• Ukulele History

    The Ukulele is commonly associated with music from Hawaii where the name roughly translates as "jumping flea," perhaps because of the movement of the player's fingers. Legend attributes it to the nickname of the Englishman Edward William Purvis, one of King Kalākaua's officers, because of his small size, fidgety manner, and playing expertise. According to Queen Liliʻuokalani, the last Hawaiian monarch, the name means “the gift that came here,” from the Hawaiian words uku (gift or reward) and lele (to come).
    Developed in the 1880s, the ukulele is based on several small, guitar-like instruments of Portuguese origin, the machete, the Cavaquinho and the Rajão, introduced to the Hawaiian Islands by Portuguese immigrants from Madeira and Cape Verde. Three immigrants in particular, Madeiran cabinet makers Manuel Nunes, José do Espírito Santo, and Augusto Dias, are generally credited as the first ukulele makers. Two weeks after they disembarked from the SS Ravenscrag in late August 1879, the Hawaiian Gazette reported that "Madeira Islanders recently arrived here, have been delighting the people with nightly street concerts."
    One of the most important factors in establishing the ukulele in Hawaiian music and culture was the ardent support and promotion of the instrument by King Kalākaua. A patron of the arts, he incorporated it into performances at royal gatherings.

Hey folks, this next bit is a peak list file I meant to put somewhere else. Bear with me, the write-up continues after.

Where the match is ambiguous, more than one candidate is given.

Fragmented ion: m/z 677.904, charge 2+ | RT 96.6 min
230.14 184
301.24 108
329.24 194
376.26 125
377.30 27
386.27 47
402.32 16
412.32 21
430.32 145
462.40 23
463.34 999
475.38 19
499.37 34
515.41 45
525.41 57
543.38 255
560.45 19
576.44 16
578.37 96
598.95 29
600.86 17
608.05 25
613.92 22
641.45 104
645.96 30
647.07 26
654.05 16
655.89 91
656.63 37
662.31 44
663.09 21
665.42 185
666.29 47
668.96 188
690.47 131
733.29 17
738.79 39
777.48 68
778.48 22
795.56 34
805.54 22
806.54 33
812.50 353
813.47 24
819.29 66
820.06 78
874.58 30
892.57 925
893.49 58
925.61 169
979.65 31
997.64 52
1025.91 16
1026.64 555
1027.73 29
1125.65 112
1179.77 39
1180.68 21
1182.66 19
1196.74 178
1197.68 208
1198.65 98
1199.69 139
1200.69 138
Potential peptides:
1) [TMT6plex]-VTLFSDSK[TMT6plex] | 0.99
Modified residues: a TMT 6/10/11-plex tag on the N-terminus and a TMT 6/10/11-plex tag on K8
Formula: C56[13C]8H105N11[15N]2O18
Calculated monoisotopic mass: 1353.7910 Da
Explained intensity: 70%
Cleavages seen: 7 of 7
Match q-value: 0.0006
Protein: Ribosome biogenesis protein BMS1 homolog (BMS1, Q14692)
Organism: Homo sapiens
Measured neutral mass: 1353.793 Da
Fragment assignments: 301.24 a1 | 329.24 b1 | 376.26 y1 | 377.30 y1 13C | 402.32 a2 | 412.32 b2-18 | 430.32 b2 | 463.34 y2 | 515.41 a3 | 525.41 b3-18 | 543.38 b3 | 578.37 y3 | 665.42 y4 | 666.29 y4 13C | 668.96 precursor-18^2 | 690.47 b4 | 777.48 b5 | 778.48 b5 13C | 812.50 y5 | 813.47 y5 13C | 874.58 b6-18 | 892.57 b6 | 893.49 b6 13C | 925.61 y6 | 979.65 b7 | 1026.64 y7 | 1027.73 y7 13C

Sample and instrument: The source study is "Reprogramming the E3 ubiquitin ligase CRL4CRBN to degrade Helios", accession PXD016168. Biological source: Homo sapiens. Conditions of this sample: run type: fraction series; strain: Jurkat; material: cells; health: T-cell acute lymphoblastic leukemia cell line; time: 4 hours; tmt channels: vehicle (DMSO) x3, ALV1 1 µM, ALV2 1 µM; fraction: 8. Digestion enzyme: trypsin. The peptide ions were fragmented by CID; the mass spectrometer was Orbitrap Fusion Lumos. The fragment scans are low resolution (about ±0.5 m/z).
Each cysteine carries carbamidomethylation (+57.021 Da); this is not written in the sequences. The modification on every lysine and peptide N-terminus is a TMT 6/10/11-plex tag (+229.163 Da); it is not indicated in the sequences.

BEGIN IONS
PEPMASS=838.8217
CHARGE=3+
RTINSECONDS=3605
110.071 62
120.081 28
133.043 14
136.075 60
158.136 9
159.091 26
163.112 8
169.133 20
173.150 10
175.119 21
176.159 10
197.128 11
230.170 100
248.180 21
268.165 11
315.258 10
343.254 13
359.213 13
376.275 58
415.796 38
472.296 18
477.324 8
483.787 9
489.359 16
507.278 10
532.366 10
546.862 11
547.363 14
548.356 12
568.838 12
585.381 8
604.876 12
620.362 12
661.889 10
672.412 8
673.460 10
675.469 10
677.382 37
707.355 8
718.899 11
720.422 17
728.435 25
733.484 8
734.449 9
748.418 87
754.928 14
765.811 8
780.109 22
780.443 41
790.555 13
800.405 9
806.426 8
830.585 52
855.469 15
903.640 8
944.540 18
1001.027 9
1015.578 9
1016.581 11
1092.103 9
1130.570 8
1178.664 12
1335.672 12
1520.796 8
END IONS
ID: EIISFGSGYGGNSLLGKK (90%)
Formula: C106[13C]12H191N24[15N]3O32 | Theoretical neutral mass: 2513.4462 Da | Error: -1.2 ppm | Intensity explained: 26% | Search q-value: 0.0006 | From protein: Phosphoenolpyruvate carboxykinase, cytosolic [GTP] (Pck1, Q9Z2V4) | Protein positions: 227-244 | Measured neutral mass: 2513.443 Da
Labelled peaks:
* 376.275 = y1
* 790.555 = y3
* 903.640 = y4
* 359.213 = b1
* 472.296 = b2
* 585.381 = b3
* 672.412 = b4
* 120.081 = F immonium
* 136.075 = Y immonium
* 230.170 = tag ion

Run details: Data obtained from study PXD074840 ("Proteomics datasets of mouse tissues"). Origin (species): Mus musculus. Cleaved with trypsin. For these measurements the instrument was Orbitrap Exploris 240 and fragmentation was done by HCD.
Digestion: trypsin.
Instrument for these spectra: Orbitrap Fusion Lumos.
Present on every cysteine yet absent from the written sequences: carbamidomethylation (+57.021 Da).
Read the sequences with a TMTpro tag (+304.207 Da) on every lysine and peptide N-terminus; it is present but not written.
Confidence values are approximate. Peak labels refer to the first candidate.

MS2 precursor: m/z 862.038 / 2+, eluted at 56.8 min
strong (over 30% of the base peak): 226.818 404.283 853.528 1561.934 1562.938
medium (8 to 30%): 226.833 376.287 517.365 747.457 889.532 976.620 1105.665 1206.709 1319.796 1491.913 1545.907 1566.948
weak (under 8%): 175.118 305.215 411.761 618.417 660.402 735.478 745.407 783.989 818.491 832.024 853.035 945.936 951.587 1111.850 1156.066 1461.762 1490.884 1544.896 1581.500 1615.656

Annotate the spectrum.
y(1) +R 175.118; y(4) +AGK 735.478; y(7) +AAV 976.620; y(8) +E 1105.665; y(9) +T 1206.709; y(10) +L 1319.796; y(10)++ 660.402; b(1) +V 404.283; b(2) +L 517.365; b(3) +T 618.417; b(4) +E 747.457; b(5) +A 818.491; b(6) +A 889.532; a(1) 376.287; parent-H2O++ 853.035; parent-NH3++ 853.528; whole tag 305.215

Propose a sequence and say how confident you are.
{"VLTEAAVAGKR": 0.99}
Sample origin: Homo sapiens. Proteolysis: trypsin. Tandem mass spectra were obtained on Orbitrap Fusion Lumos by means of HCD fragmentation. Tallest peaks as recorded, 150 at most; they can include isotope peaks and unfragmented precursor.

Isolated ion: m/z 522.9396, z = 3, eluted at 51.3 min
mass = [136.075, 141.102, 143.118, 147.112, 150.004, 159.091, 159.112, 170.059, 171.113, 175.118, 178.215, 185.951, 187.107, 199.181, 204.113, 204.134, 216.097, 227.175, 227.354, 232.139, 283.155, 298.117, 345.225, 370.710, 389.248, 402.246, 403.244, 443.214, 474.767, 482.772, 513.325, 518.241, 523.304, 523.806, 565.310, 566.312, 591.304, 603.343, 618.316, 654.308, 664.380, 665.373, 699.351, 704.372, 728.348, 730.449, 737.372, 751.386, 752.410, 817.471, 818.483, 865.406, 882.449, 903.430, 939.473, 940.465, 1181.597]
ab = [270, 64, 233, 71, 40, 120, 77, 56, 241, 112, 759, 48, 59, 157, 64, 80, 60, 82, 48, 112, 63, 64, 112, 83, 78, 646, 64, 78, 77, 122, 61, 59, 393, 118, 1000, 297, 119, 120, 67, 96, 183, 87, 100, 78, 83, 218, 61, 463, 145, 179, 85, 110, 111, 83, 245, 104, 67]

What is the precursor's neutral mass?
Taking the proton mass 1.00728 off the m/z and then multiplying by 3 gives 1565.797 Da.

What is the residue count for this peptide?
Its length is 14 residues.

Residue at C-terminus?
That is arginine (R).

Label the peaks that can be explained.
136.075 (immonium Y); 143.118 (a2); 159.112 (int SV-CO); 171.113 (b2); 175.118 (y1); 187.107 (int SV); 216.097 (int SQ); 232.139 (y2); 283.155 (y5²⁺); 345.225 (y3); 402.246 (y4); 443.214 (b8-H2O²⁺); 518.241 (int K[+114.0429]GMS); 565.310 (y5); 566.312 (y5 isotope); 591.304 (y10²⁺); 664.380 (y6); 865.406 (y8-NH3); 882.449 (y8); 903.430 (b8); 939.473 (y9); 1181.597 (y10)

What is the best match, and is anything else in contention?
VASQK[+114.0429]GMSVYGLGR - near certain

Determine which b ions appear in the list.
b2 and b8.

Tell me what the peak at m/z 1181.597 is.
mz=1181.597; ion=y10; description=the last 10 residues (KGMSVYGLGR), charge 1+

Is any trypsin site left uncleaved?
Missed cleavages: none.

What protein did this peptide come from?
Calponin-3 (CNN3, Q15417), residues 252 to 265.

In 1915, the ukulele hit the mainland U.S.A with its first appearance at the Panama-Pacific International Exposition in San Francisco. It was a huge hit and a ukulele fever hit the mainland. Vaudeville quickly embraced this entertaining marvel and took it to new places. During this time the banjo-uke or banjolele made its appearance. It had the ability to carry well in a large noisy concert hall before amplification. In the 1920's numerous musical companies began making ukuleles including Martin, Regal, Harmony and Gibson.
    The 1940's and 1950's brought the second ukulele craze with servicemen from WW2 returning home with ukuleles. Arthur Godfrey, George Formby, Roy Smeck, Ukulele Ike and others entertained the nation. Millions of ukuleles were produced and sold. In 1931 Harmony ukuleles of Chicago alone sold 500,000 ukuleles. With the radical changes of music and culture in the 60's and 70's the ukulele was forgotten by many.
    In the 1960s, educator J. Chalmers Doane dramatically changed school music programs across Canada, using the ukulele as an inexpensive and practical teaching instrument to foster musical literacy in the classroom. 50,000 schoolchildren and adults learned ukulele through the Doane program at its peak. Today, a revised program created by James Hill and J. Chalmers Doane continues to be a staple of music education in Canada.
    Today we are seeing a new era in ukes. Inspiration from greats like Israel Kamakawio'ole, Jake Shimabukuro, Taimane, James Hill, Manitoba Hal, Ralph Shaw and others are fueling the fire of the current ukulele revolution.
    YouTube and other places on the web have created a new outlet for ukulele fanatics everywhere. Websites and forums such as connect uke players worldwide. As never before people are picking up a ukulele and playing rock, reggae, blues, bluegrass and punk. This unassuming instrument can pack a solid punch and often has a way of getting into your heart.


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